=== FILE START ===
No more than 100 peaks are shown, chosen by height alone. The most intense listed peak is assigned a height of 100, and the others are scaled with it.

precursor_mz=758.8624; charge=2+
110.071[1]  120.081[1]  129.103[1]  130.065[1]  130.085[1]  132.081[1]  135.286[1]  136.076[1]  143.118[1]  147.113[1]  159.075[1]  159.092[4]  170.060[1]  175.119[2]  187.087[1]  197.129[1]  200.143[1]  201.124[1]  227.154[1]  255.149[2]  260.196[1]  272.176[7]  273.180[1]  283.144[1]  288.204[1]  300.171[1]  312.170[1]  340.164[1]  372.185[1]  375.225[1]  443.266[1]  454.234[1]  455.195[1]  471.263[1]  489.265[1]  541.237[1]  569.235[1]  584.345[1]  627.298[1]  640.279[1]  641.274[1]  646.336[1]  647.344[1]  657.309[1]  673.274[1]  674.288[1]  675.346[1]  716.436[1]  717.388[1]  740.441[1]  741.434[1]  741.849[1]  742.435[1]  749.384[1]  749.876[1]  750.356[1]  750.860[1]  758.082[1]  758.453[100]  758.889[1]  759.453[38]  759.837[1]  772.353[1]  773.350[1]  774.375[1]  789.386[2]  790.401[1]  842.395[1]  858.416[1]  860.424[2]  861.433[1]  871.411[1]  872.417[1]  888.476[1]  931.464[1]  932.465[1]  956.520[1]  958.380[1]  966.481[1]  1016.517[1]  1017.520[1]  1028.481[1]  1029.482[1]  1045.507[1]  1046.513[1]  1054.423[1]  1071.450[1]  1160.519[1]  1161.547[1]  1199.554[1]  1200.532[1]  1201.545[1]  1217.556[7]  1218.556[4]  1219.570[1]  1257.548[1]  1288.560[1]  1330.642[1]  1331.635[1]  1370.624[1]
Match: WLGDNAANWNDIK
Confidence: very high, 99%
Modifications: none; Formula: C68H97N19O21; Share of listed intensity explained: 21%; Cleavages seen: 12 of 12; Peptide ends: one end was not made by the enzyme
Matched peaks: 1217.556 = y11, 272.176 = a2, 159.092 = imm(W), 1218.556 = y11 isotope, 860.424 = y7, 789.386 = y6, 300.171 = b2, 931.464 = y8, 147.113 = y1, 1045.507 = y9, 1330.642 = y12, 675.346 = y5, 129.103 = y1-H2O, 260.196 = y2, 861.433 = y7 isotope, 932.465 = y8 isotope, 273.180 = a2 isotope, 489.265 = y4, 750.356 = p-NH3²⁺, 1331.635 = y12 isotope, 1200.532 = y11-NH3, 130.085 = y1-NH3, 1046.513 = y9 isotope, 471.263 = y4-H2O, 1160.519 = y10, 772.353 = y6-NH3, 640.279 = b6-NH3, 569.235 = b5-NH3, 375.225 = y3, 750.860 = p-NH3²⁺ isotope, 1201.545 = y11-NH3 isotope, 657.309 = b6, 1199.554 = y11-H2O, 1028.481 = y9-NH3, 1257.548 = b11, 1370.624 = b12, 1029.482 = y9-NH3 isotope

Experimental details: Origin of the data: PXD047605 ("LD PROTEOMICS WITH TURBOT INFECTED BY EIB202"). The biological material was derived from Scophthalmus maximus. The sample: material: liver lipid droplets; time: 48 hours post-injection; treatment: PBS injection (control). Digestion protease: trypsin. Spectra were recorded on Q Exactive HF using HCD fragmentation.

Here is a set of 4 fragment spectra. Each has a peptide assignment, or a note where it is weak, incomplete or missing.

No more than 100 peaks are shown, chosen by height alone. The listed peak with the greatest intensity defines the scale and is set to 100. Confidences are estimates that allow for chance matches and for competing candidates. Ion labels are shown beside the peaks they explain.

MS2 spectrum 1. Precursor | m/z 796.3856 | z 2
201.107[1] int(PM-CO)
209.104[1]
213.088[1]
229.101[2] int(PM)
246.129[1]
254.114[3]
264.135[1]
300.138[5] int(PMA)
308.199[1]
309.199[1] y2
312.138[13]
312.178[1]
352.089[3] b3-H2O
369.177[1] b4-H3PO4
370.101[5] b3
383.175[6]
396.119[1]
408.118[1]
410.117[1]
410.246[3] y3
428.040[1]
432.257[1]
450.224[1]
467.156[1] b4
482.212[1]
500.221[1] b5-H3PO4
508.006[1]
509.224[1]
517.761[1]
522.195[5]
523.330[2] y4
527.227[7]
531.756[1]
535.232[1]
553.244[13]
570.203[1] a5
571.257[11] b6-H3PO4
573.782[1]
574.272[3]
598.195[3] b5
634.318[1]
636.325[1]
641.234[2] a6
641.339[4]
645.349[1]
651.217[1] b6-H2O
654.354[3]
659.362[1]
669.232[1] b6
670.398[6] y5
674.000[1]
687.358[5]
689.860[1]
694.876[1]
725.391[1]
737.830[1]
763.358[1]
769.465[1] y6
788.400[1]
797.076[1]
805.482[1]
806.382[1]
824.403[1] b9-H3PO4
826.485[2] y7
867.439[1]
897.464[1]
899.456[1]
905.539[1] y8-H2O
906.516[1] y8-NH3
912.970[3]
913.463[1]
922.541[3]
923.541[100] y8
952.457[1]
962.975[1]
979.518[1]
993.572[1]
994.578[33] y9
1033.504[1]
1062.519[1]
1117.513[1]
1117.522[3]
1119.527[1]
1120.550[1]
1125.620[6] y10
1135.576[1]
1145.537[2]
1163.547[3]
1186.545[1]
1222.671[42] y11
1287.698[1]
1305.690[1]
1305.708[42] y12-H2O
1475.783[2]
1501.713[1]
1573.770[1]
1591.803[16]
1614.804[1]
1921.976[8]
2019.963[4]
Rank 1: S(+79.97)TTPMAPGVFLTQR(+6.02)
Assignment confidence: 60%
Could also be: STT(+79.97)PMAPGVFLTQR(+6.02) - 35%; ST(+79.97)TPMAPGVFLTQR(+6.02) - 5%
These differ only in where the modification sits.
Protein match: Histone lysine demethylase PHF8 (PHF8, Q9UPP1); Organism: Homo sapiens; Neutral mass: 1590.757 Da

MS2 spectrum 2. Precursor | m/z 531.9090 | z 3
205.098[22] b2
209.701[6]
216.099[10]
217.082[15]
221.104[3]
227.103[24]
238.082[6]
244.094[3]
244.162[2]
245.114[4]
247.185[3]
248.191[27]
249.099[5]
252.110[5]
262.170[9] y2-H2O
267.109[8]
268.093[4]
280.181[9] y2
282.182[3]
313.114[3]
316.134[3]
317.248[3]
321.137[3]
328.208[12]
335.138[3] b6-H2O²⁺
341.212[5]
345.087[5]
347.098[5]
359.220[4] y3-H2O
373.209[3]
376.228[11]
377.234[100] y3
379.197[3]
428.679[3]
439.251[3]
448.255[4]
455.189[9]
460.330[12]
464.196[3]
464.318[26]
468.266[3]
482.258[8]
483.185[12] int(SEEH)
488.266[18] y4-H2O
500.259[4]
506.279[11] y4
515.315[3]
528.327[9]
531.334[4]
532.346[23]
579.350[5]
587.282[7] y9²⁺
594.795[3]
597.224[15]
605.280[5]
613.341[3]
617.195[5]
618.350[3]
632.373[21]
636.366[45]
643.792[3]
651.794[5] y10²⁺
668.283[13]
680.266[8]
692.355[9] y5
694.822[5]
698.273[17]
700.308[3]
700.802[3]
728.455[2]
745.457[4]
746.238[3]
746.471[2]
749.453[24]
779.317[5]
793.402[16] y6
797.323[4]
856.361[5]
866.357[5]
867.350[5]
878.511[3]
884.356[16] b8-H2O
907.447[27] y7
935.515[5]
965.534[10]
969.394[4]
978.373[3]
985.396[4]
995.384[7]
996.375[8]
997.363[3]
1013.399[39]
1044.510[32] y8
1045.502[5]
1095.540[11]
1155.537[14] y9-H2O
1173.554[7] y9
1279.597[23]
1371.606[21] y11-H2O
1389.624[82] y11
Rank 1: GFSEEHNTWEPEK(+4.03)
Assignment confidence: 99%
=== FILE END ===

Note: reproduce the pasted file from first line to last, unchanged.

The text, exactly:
No more than 100 peaks are shown, chosen by height alone. The most intense listed peak is assigned a height of 100, and the others are scaled with it.

precursor_mz=758.8624; charge=2+
110.071[1]  120.081[1]  129.103[1]  130.065[1]  130.085[1]  132.081[1]  135.286[1]  136.076[1]  143.118[1]  147.113[1]  159.075[1]  159.092[4]  170.060[1]  175.119[2]  187.087[1]  197.129[1]  200.143[1]  201.124[1]  227.154[1]  255.149[2]  260.196[1]  272.176[7]  273.180[1]  283.144[1]  288.204[1]  300.171[1]  312.170[1]  340.164[1]  372.185[1]  375.225[1]  443.266[1]  454.234[1]  455.195[1]  471.263[1]  489.265[1]  541.237[1]  569.235[1]  584.345[1]  627.298[1]  640.279[1]  641.274[1]  646.336[1]  647.344[1]  657.309[1]  673.274[1]  674.288[1]  675.346[1]  716.436[1]  717.388[1]  740.441[1]  741.434[1]  741.849[1]  742.435[1]  749.384[1]  749.876[1]  750.356[1]  750.860[1]  758.082[1]  758.453[100]  758.889[1]  759.453[38]  759.837[1]  772.353[1]  773.350[1]  774.375[1]  789.386[2]  790.401[1]  842.395[1]  858.416[1]  860.424[2]  861.433[1]  871.411[1]  872.417[1]  888.476[1]  931.464[1]  932.465[1]  956.520[1]  958.380[1]  966.481[1]  1016.517[1]  1017.520[1]  1028.481[1]  1029.482[1]  1045.507[1]  1046.513[1]  1054.423[1]  1071.450[1]  1160.519[1]  1161.547[1]  1199.554[1]  1200.532[1]  1201.545[1]  1217.556[7]  1218.556[4]  1219.570[1]  1257.548[1]  1288.560[1]  1330.642[1]  1331.635[1]  1370.624[1]
Match: WLGDNAANWNDIK
Confidence: very high, 99%
Modifications: none; Formula: C68H97N19O21; Share of listed intensity explained: 21%; Cleavages seen: 12 of 12; Peptide ends: one end was not made by the enzyme
Matched peaks: 1217.556 = y11, 272.176 = a2, 159.092 = imm(W), 1218.556 = y11 isotope, 860.424 = y7, 789.386 = y6, 300.171 = b2, 931.464 = y8, 147.113 = y1, 1045.507 = y9, 1330.642 = y12, 675.346 = y5, 129.103 = y1-H2O, 260.196 = y2, 861.433 = y7 isotope, 932.465 = y8 isotope, 273.180 = a2 isotope, 489.265 = y4, 750.356 = p-NH3²⁺, 1331.635 = y12 isotope, 1200.532 = y11-NH3, 130.085 = y1-NH3, 1046.513 = y9 isotope, 471.263 = y4-H2O, 1160.519 = y10, 772.353 = y6-NH3, 640.279 = b6-NH3, 569.235 = b5-NH3, 375.225 = y3, 750.860 = p-NH3²⁺ isotope, 1201.545 = y11-NH3 isotope, 657.309 = b6, 1199.554 = y11-H2O, 1028.481 = y9-NH3, 1257.548 = b11, 1370.624 = b12, 1029.482 = y9-NH3 isotope

Experimental details: Origin of the data: PXD047605 ("LD PROTEOMICS WITH TURBOT INFECTED BY EIB202"). The biological material was derived from Scophthalmus maximus. The sample: material: liver lipid droplets; time: 48 hours post-injection; treatment: PBS injection (control). Digestion protease: trypsin. Spectra were recorded on Q Exactive HF using HCD fragmentation.

Here is a set of 4 fragment spectra. Each has a peptide assignment, or a note where it is weak, incomplete or missing.

No more than 100 peaks are shown, chosen by height alone. The listed peak with the greatest intensity defines the scale and is set to 100. Confidences are estimates that allow for chance matches and for competing candidates. Ion labels are shown beside the peaks they explain.

MS2 spectrum 1. Precursor | m/z 796.3856 | z 2
201.107[1] int(PM-CO)
209.104[1]
213.088[1]
229.101[2] int(PM)
246.129[1]
254.114[3]
264.135[1]
300.138[5] int(PMA)
308.199[1]
309.199[1] y2
312.138[13]
312.178[1]
352.089[3] b3-H2O
369.177[1] b4-H3PO4
370.101[5] b3
383.175[6]
396.119[1]
408.118[1]
410.117[1]
410.246[3] y3
428.040[1]
432.257[1]
450.224[1]
467.156[1] b4
482.212[1]
500.221[1] b5-H3PO4
508.006[1]
509.224[1]
517.761[1]
522.195[5]
523.330[2] y4
527.227[7]
531.756[1]
535.232[1]
553.244[13]
570.203[1] a5
571.257[11] b6-H3PO4
573.782[1]
574.272[3]
598.195[3] b5
634.318[1]
636.325[1]
641.234[2] a6
641.339[4]
645.349[1]
651.217[1] b6-H2O
654.354[3]
659.362[1]
669.232[1] b6
670.398[6] y5
674.000[1]
687.358[5]
689.860[1]
694.876[1]
725.391[1]
737.830[1]
763.358[1]
769.465[1] y6
788.400[1]
797.076[1]
805.482[1]
806.382[1]
824.403[1] b9-H3PO4
826.485[2] y7
867.439[1]
897.464[1]
899.456[1]
905.539[1] y8-H2O
906.516[1] y8-NH3
912.970[3]
913.463[1]
922.541[3]
923.541[100] y8
952.457[1]
962.975[1]
979.518[1]
993.572[1]
994.578[33] y9
1033.504[1]
1062.519[1]
1117.513[1]
1117.522[3]
1119.527[1]
1120.550[1]
1125.620[6] y10
1135.576[1]
1145.537[2]
1163.547[3]
1186.545[1]
1222.671[42] y11
1287.698[1]
1305.690[1]
1305.708[42] y12-H2O
1475.783[2]
1501.713[1]
1573.770[1]
1591.803[16]
1614.804[1]
1921.976[8]
2019.963[4]
Rank 1: S(+79.97)TTPMAPGVFLTQR(+6.02)
Assignment confidence: 60%
Could also be: STT(+79.97)PMAPGVFLTQR(+6.02) - 35%; ST(+79.97)TPMAPGVFLTQR(+6.02) - 5%
These differ only in where the modification sits.
Protein match: Histone lysine demethylase PHF8 (PHF8, Q9UPP1); Organism: Homo sapiens; Neutral mass: 1590.757 Da

MS2 spectrum 2. Precursor | m/z 531.9090 | z 3
205.098[22] b2
209.701[6]
216.099[10]
217.082[15]
221.104[3]
227.103[24]
238.082[6]
244.094[3]
244.162[2]
245.114[4]
247.185[3]
248.191[27]
249.099[5]
252.110[5]
262.170[9] y2-H2O
267.109[8]
268.093[4]
280.181[9] y2
282.182[3]
313.114[3]
316.134[3]
317.248[3]
321.137[3]
328.208[12]
335.138[3] b6-H2O²⁺
341.212[5]
345.087[5]
347.098[5]
359.220[4] y3-H2O
373.209[3]
376.228[11]
377.234[100] y3
379.197[3]
428.679[3]
439.251[3]
448.255[4]
455.189[9]
460.330[12]
464.196[3]
464.318[26]
468.266[3]
482.258[8]
483.185[12] int(SEEH)
488.266[18] y4-H2O
500.259[4]
506.279[11] y4
515.315[3]
528.327[9]
531.334[4]
532.346[23]
579.350[5]
587.282[7] y9²⁺
594.795[3]
597.224[15]
605.280[5]
613.341[3]
617.195[5]
618.350[3]
632.373[21]
636.366[45]
643.792[3]
651.794[5] y10²⁺
668.283[13]
680.266[8]
692.355[9] y5
694.822[5]
698.273[17]
700.308[3]
700.802[3]
728.455[2]
745.457[4]
746.238[3]
746.471[2]
749.453[24]
779.317[5]
793.402[16] y6
797.323[4]
856.361[5]
866.357[5]
867.350[5]
878.511[3]
884.356[16] b8-H2O
907.447[27] y7
935.515[5]
965.534[10]
969.394[4]
978.373[3]
985.396[4]
995.384[7]
996.375[8]
997.363[3]
1013.399[39]
1044.510[32] y8
1045.502[5]
1095.540[11]
1155.537[14] y9-H2O
1173.554[7] y9
1279.597[23]
1371.606[21] y11-H2O
1389.624[82] y11
Rank 1: GFSEEHNTWEPEK(+4.03)
Assignment confidence: 99%